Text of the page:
Color, 1988, 89 mins. 15 secs.
Directed by Bill Hinzman
Starring Bill Hinzman, John Mowod, Leslie Ann Wick, Kevin Kindlin, Bonnie Hinzman, Heidi Hinzman
Vinegar Syndrome (UHD & Blu-ray) (US R0 4K/HD), Media Blasters (Blu-ray & DVD) (US R0 HD/NTSC)

Trying to build a FleshEatercinematic family tree from all the offshoots of the 1968 horror FleshEaterclassic Night of the Living Dead is a more daunting task than you might expect, with major players like George A. Romero and John Russo alone responsible for many connected films frequently utilizing variations of the same Pittsburgh cast and crew members. Bill Hinzman, most famous as the first zombie we see in that trailblazing classic when he shuffles through that graveyard and attacks Judith O'Dea's Barbara, frequently pops up throughout this saga as well including cameos in other Romero films through Knightriders. He also directed the Russo-penned The Majorettes and reprised his role for Russo's outrageously ill-advised "30th anniversary edition" of the original film, but his most ambitious project was easily starring in, directing, writing, producing, and editing 1988's 16mm zombie opus, FleshEater (or to go by its full title, FleshEater: Revenge of the Living Dead).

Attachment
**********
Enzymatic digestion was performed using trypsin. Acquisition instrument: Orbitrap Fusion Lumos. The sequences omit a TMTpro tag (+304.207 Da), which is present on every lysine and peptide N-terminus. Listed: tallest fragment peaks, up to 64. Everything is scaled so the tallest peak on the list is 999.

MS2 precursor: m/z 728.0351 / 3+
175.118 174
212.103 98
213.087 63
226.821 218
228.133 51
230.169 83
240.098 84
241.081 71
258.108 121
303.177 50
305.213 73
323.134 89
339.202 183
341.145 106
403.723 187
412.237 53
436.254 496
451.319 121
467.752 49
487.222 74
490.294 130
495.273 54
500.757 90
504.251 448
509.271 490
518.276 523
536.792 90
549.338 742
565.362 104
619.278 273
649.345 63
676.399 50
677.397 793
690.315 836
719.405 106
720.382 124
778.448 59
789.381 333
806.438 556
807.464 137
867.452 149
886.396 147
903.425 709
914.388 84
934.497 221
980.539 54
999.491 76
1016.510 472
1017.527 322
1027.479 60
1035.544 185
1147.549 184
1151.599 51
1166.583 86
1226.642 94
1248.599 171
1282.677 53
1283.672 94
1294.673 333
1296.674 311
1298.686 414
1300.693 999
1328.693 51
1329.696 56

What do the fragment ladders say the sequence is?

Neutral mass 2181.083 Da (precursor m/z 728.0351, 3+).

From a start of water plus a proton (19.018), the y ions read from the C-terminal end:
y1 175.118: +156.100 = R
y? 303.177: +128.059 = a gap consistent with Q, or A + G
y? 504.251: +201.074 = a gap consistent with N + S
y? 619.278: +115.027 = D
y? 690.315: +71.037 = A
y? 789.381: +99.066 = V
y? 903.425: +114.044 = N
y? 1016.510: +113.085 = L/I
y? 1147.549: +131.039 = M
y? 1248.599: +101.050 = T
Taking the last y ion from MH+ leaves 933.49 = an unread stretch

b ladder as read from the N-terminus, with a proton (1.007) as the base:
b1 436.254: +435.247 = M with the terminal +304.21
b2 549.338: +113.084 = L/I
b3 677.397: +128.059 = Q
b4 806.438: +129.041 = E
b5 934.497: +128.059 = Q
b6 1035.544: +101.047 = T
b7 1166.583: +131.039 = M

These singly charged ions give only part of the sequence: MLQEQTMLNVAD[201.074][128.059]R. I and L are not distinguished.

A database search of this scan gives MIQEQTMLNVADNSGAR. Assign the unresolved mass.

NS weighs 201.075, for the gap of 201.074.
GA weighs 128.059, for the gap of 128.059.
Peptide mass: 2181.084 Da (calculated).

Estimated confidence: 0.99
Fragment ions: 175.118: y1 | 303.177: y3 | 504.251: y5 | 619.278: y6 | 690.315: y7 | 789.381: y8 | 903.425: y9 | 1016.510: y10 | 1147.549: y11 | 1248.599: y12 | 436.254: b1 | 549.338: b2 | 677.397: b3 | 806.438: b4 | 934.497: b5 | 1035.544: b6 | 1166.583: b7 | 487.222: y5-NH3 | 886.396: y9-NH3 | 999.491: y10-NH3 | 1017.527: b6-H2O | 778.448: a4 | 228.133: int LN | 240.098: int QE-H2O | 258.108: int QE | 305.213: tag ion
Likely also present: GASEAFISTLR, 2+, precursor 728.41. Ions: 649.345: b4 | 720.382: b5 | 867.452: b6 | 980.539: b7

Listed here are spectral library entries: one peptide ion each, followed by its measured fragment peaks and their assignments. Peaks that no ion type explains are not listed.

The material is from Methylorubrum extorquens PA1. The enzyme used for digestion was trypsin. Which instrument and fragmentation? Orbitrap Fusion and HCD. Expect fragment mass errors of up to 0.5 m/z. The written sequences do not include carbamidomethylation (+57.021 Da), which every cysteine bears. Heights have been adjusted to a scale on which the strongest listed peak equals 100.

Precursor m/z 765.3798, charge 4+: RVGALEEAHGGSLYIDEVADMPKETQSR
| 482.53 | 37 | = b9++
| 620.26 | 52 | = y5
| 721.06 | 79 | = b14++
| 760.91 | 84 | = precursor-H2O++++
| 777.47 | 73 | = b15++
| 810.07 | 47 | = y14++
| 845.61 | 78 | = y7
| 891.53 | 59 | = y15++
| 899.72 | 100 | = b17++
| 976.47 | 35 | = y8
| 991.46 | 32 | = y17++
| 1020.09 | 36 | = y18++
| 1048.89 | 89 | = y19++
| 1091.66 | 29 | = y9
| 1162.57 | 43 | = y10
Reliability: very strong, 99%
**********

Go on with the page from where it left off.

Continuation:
A bunch of youths including Bob (Mowod) and Sally (Wick) head out for a Halloween tractor hayride in the Pennsylvania countryside with plans to get dropped off in the woods for some private party time. The farmer they've paid for transportation ends up coming across and removing a large stump that unleashes the titular flesh eater (Hinzman), a long-dormant undead predator who promptly unleashes a zombie plague on the land. The kids, investigating cops, and other locals all FleshEaterbecome potential prey (and additional zombies) over the course of the evening, with a nearby holiday party offering a particularly ripe target. FleshEaterCan the survivors hold out long enough to get back to town alive, and how far can the epidemic spread before drastic measures are taken?

Though it doesn't have a single original bone in its body (apart from the arguable element of adding a Satanic element to the outbreak), there's an undeniable charm about seeing a super low-budget zombie film shot in the same Romero stomping grounds with several familiar names involved (including editor and occasional composer Paul McCullough who also cut Midnight and scored the underrated 1990 remake of Night of the Living Dead). For actual cinematic value you won't find much here, but it's curious to see a zombie film shot with the sensibility of a slasher movie including isolated clusters of teens getting picked off in a steady stream of nudity and practical gore. The nods to Night are amusing to spot, too, from Hinzman as the first zombie again to the obligatory boarded-up windows and nihilistic ending, though the acting here is obviously way, way more remedial than your average zombie film. The carnage is plentiful throughout with the usual latex and gut extravaganzas, though a few gags also show an amusing lack of familiarity with basic human anatomy. Extra points for terrifying use of a chicken outfit and a luau costume during that Halloween finale, too.